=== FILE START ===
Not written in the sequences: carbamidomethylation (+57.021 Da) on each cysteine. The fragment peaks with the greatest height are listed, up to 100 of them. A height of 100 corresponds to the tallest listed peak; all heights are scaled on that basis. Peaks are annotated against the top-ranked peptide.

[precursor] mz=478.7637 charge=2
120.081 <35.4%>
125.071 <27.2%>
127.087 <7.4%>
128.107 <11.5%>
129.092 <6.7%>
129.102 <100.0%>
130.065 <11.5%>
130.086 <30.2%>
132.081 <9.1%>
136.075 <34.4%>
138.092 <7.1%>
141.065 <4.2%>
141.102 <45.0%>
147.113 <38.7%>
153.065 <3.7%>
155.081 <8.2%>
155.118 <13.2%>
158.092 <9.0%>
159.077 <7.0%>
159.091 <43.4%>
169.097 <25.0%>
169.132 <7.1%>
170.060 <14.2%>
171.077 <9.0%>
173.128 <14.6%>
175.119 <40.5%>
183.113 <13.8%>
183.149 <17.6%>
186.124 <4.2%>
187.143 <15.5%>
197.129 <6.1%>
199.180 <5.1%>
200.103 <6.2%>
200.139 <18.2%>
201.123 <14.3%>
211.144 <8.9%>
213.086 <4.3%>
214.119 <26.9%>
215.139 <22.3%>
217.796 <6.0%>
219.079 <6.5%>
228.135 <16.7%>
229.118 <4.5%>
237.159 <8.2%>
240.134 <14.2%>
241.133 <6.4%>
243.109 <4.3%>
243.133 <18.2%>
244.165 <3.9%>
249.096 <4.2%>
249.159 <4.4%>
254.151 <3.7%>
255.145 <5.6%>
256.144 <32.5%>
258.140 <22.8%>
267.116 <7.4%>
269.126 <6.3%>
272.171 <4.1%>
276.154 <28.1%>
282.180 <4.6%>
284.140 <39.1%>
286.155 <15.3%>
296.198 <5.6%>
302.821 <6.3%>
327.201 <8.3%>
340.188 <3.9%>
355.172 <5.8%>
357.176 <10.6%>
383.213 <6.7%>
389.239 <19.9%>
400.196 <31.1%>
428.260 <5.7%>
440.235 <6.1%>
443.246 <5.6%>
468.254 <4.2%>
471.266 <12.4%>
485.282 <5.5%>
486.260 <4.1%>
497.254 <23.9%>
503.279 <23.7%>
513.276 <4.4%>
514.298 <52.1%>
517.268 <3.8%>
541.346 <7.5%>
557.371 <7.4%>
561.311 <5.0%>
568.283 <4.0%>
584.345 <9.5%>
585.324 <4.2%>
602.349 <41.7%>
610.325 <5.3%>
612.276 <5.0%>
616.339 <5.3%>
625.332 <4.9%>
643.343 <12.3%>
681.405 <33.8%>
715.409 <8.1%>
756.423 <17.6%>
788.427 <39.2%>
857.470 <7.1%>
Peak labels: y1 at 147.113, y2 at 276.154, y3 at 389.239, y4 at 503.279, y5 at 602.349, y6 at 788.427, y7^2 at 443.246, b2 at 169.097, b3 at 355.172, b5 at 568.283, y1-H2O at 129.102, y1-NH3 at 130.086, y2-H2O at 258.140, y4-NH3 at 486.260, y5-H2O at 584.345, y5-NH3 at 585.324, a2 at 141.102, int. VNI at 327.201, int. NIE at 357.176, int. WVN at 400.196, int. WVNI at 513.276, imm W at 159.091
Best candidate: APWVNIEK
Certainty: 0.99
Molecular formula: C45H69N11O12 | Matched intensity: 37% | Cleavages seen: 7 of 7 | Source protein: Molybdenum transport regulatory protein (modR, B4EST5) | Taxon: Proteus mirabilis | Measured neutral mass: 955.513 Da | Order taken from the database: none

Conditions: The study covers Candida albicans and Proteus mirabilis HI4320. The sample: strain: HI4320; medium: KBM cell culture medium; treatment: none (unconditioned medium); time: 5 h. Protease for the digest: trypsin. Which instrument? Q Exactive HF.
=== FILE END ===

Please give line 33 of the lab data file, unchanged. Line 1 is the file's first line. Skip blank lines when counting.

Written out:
197.129 <6.1%>